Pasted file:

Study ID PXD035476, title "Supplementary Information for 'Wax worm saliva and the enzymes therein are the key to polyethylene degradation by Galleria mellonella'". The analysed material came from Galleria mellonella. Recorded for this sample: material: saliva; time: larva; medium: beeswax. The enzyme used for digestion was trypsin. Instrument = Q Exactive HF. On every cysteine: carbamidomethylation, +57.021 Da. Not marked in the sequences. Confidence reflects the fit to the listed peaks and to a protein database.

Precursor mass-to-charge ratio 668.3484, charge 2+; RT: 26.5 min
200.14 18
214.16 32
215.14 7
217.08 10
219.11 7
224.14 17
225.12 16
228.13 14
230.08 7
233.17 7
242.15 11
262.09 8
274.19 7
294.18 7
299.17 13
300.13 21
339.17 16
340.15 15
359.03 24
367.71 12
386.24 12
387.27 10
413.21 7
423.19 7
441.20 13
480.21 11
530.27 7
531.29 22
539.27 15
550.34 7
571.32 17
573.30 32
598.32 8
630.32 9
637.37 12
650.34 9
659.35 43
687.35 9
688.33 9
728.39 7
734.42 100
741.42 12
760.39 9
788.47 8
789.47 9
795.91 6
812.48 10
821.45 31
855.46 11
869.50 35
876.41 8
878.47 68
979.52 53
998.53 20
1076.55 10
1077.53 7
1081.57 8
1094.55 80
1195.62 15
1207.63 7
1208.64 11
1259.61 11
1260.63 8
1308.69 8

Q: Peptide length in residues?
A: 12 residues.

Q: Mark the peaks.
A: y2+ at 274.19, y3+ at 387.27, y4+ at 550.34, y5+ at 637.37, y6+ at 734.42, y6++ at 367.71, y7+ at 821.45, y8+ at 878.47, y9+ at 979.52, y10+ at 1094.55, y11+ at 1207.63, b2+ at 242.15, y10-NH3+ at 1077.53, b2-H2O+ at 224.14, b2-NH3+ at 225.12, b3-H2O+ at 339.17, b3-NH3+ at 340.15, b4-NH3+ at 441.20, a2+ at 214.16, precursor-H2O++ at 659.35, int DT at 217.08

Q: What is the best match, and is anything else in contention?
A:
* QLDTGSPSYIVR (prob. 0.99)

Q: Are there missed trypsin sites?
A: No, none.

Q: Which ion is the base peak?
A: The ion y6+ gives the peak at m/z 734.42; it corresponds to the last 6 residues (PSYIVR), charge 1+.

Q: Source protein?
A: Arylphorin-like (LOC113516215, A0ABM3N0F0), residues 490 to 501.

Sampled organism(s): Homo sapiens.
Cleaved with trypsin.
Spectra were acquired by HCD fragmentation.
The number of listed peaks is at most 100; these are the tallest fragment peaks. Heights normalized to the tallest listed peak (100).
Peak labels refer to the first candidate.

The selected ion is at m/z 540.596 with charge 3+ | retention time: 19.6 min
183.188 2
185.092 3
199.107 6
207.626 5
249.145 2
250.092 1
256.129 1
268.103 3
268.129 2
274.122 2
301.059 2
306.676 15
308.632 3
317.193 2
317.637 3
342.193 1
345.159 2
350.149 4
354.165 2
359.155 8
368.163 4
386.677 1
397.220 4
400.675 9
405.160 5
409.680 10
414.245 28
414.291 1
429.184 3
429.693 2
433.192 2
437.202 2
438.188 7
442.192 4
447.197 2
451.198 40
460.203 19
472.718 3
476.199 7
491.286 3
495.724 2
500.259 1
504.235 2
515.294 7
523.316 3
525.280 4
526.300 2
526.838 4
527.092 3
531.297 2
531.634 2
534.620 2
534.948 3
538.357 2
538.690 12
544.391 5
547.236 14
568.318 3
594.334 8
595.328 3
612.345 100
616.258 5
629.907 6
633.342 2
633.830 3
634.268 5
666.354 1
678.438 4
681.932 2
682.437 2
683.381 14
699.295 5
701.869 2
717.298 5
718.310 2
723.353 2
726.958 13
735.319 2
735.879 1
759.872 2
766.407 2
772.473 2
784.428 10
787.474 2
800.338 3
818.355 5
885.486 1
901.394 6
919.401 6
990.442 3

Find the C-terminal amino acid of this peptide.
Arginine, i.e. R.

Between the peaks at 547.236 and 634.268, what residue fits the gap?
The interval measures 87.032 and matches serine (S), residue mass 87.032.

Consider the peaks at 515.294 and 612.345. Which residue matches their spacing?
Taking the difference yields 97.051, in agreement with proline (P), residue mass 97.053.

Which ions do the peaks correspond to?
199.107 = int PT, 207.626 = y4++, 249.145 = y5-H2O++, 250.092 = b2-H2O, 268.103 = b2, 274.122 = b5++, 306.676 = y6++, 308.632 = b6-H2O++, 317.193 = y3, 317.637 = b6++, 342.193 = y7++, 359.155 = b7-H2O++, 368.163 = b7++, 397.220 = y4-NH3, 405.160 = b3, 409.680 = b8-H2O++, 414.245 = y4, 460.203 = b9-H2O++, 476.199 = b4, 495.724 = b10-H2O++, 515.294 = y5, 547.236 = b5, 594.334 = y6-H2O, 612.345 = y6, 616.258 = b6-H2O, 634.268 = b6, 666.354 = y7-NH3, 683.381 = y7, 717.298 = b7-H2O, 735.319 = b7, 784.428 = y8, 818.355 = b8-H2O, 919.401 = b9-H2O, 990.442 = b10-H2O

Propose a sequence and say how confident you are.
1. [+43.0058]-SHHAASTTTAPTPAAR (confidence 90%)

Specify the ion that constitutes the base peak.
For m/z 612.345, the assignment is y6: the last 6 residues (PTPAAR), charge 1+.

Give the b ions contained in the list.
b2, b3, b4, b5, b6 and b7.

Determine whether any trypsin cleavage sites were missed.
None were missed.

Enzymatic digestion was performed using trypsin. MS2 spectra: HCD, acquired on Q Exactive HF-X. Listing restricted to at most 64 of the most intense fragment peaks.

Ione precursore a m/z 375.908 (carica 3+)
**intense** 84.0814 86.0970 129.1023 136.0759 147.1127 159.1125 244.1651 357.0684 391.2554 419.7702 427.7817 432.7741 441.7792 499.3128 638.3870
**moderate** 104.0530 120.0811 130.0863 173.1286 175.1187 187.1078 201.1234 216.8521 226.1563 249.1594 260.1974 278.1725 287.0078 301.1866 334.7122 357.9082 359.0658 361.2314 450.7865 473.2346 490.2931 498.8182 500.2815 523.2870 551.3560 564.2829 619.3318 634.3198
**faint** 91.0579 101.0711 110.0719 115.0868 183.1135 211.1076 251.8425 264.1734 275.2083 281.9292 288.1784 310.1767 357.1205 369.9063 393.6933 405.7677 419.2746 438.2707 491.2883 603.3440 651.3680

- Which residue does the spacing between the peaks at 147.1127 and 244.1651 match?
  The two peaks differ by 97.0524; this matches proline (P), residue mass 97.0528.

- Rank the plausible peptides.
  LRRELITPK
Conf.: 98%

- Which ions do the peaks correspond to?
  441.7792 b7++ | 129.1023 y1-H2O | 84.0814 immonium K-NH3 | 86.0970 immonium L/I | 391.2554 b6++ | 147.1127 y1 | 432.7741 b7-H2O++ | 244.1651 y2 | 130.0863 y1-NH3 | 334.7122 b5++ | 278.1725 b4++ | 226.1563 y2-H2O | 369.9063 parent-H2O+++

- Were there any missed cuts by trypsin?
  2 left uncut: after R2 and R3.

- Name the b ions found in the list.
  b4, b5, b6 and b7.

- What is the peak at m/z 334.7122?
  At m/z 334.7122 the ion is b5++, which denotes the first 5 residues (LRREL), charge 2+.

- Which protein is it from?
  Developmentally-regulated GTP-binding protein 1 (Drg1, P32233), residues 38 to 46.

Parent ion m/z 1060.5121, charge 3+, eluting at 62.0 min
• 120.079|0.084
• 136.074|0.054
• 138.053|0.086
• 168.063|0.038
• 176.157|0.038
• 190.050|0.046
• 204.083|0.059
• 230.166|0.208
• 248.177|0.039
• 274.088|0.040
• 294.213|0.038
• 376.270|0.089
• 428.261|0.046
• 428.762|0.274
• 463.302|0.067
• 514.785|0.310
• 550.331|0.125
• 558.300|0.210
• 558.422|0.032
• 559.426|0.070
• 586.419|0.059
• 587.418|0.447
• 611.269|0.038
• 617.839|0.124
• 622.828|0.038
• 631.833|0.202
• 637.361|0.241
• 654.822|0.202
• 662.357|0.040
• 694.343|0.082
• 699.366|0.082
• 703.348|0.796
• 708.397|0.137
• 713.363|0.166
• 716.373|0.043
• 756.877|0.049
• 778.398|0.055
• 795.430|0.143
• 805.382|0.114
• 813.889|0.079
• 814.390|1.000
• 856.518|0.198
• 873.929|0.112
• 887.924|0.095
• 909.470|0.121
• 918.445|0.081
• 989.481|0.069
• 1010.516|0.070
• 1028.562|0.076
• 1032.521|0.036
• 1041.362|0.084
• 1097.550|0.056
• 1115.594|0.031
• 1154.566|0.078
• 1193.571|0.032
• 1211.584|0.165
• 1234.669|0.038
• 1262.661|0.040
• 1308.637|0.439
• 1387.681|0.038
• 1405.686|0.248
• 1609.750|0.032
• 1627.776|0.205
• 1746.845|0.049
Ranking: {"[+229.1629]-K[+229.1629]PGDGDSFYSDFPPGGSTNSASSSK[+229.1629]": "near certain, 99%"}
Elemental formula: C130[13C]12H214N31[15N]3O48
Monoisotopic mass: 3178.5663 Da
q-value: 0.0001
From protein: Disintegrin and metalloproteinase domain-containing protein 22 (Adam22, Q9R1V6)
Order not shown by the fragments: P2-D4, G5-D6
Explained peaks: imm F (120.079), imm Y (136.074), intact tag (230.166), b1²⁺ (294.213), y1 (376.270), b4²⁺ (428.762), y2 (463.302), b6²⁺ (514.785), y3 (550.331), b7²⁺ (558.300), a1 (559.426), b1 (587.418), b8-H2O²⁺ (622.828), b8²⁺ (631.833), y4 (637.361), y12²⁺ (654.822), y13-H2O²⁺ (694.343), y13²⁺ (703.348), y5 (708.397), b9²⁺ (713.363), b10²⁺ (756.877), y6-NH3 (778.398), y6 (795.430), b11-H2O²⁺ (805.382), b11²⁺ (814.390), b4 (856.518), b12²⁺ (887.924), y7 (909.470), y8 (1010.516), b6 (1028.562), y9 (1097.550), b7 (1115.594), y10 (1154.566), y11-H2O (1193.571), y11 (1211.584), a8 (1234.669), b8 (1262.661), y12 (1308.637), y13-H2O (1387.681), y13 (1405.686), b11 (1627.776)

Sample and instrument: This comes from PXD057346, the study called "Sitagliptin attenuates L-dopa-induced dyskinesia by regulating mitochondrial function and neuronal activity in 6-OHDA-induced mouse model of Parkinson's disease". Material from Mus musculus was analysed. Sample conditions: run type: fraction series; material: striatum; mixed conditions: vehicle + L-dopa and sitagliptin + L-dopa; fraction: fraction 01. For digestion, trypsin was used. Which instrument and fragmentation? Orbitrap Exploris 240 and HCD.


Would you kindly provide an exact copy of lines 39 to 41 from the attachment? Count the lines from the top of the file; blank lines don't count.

659.35 43
687.35 9
688.33 9